Workers at JFK8, an Amazon Fulfillment Center in Staten Island, New York, have reportedly collected enough signatures to proceed with a union election vote. A National Labor Relations Board spokesperson, speaking to Reuters, confirmed that the workers had “reached a sufficient showing of interest,” confirming a tweet from key organizer Chris Smalls.
That threshold of interest, incidentally, is 30 percent of a given workforce, which was likely a difficult feat given both the size of JFK8 and the nature of its round-the-clock shifts which ensure many coworkers never have cause to meet. More impressive is that this facility is seemingly being organized without the help of an established union, but instead by a new independent group endemic to this particular Fulfillment Center, calling itself the Amazon Labor Union (ALU).
ALU had previously submitted a petition for unionization, but withdrew it late last year after being informed by the NLRB that it had not collected enough signatures.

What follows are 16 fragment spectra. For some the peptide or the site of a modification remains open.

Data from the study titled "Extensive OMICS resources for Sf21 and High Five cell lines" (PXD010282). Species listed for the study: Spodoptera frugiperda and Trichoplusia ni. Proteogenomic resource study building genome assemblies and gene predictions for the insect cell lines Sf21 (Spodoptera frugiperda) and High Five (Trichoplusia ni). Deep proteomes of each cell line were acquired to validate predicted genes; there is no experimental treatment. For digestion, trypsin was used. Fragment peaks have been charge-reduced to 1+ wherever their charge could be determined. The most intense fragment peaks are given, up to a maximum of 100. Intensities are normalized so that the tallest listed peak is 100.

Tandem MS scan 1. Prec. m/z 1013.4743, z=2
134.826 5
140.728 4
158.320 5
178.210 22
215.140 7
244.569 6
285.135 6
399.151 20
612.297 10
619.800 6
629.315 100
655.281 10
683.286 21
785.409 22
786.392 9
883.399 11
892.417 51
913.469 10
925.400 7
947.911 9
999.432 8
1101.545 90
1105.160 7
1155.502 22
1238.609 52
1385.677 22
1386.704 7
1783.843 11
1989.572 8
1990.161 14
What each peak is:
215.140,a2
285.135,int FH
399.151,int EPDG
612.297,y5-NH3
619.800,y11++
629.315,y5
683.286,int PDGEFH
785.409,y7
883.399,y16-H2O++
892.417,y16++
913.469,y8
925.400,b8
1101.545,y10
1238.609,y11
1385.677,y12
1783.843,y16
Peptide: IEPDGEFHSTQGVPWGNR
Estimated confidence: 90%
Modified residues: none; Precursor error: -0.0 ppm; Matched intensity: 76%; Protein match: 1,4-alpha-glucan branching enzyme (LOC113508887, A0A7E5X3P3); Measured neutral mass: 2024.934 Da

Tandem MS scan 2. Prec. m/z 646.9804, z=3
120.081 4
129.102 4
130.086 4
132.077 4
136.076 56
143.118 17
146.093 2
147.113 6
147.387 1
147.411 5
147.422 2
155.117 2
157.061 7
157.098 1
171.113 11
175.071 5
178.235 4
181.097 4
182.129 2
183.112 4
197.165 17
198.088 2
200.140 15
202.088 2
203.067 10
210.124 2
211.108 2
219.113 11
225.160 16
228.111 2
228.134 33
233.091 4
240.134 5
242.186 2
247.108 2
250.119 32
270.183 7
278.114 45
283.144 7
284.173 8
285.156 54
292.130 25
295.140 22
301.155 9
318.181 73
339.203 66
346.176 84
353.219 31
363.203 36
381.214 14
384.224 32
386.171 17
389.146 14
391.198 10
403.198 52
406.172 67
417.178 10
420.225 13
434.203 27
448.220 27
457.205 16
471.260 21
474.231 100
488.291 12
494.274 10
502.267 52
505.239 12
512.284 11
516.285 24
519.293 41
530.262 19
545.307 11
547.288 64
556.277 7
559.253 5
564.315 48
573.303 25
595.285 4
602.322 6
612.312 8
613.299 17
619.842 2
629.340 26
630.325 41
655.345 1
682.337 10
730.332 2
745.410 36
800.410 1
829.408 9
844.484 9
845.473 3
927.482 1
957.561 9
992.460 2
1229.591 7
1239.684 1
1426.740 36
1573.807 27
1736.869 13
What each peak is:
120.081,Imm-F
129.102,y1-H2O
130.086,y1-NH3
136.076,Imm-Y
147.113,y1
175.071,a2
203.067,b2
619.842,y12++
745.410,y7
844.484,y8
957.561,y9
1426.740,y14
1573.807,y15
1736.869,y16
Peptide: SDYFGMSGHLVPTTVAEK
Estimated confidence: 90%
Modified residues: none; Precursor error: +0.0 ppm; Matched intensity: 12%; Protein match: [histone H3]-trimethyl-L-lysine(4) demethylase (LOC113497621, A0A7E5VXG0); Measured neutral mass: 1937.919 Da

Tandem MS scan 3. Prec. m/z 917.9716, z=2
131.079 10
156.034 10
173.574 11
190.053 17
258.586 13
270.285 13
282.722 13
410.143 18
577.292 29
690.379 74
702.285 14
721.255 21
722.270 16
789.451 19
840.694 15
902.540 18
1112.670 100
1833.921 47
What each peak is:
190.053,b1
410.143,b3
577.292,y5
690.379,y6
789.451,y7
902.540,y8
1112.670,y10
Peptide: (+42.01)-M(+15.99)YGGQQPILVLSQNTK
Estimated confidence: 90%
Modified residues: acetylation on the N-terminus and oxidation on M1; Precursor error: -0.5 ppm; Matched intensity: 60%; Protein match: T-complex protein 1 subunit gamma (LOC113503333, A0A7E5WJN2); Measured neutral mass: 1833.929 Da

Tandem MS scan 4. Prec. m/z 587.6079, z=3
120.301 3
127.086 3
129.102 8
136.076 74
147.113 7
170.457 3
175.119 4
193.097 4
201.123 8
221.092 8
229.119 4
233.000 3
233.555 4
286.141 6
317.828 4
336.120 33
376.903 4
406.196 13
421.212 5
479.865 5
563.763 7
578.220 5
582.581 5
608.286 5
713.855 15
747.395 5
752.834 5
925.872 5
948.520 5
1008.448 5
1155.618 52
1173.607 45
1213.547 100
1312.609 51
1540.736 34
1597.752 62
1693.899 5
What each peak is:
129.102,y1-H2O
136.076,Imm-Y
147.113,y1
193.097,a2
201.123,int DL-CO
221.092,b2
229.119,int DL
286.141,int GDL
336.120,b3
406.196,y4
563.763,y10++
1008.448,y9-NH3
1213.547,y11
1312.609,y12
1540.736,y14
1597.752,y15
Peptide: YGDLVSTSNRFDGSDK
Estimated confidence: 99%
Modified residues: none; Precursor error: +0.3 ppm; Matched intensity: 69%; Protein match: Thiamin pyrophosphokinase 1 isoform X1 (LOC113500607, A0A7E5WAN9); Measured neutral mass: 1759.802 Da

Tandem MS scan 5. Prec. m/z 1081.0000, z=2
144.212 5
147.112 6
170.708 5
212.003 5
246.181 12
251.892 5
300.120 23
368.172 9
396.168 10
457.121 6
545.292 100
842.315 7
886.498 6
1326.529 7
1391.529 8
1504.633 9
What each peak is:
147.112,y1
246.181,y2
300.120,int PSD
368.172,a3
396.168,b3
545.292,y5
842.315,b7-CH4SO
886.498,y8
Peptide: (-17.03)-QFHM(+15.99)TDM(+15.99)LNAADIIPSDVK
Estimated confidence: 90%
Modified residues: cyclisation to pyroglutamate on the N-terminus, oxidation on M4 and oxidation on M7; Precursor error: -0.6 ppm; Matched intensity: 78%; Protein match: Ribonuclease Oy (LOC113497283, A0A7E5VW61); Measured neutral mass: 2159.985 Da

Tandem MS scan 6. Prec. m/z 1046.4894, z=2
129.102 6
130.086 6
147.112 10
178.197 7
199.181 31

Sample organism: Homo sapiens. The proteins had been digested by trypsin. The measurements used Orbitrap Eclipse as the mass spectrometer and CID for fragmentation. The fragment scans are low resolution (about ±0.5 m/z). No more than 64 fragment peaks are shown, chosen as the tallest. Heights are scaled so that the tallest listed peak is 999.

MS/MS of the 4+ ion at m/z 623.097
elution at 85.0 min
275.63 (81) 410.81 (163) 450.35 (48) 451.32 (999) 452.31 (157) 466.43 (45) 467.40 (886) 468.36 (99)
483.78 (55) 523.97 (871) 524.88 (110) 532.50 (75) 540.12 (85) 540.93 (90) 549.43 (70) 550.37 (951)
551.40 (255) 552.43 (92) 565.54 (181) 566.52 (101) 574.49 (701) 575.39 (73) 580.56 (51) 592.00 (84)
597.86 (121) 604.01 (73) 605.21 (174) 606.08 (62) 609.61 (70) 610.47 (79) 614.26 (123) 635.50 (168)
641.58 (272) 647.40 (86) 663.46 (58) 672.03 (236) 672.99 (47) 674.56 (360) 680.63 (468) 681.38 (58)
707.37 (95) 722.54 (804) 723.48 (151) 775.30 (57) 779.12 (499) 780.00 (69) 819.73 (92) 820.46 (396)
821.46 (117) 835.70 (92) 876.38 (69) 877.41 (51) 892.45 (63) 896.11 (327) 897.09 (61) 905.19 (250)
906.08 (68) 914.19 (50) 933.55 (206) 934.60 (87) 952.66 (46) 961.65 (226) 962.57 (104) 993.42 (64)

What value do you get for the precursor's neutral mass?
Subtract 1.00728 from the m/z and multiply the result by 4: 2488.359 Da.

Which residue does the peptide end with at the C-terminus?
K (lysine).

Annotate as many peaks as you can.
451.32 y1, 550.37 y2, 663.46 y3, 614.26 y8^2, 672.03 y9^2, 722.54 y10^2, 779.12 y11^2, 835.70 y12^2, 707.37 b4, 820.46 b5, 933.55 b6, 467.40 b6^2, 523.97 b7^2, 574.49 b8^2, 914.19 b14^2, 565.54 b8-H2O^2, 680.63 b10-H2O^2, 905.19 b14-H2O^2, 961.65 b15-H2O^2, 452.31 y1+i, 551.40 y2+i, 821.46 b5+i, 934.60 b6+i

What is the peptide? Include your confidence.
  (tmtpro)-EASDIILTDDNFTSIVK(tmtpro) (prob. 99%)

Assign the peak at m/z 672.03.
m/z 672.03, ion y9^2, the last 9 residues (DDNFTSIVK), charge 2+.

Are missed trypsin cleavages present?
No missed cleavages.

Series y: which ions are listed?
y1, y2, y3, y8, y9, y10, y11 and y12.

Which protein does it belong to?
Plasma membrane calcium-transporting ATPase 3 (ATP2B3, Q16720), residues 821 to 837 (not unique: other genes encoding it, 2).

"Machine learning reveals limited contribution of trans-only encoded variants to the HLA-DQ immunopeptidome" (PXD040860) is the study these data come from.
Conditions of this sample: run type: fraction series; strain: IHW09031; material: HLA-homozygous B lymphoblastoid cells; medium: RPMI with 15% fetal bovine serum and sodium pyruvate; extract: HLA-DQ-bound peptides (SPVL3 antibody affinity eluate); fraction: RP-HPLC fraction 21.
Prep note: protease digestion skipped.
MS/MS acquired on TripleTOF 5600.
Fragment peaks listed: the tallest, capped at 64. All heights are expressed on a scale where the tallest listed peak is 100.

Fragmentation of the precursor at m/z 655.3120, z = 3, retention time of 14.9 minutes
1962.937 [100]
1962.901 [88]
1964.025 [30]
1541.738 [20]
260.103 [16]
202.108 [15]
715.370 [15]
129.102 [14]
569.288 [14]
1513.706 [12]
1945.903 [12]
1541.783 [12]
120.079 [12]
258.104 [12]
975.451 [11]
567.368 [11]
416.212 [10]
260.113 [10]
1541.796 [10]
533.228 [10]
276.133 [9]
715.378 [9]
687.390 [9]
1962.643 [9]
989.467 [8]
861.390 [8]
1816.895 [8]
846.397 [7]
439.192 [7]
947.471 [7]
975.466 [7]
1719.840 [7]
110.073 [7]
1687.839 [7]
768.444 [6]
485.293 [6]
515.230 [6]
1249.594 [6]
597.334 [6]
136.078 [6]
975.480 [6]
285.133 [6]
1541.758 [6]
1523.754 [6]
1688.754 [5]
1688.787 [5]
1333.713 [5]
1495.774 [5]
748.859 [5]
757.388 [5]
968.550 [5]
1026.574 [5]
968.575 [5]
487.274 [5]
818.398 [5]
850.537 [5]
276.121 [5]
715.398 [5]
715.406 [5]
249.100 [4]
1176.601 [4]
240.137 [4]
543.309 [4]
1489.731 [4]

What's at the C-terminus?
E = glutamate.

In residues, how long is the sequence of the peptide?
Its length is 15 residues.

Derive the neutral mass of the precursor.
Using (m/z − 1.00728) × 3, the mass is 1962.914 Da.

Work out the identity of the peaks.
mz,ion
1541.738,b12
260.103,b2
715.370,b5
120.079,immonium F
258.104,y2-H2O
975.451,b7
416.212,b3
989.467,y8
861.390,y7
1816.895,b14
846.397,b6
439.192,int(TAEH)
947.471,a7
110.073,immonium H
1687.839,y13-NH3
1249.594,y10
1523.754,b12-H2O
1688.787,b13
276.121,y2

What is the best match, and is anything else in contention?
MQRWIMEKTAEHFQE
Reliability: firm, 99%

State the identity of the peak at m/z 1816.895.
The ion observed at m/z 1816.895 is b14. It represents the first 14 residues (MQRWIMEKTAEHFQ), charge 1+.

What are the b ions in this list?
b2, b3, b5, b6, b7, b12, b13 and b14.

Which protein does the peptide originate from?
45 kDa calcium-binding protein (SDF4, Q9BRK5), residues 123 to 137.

Reached for comment, an Amazon spokesperson told Engadget “We’re skeptical that there are a sufficient number of legitimate signatures and we’re seeking to understand how these signatures were verified. Our employees have always had a choice of whether or not to join a union, and as we saw just a few months ago, the vast majority of our team in Staten Island did not support the ALU.”
This milestone comes shortly before Amazon workers in Bessemer, Alabama are scheduled to hold a re-vote on their own union election — in that instance, under the auspices of the Retail, Wholesale and Department Store Union — on February 4th. A union vote took place at the facility almost exactly one year before, but the NLRB determined that Amazon had interfered in the election.
In the case of JFK8, Amazon has until Friday to respond with its position. A hearing on the matter is slated for February 16th.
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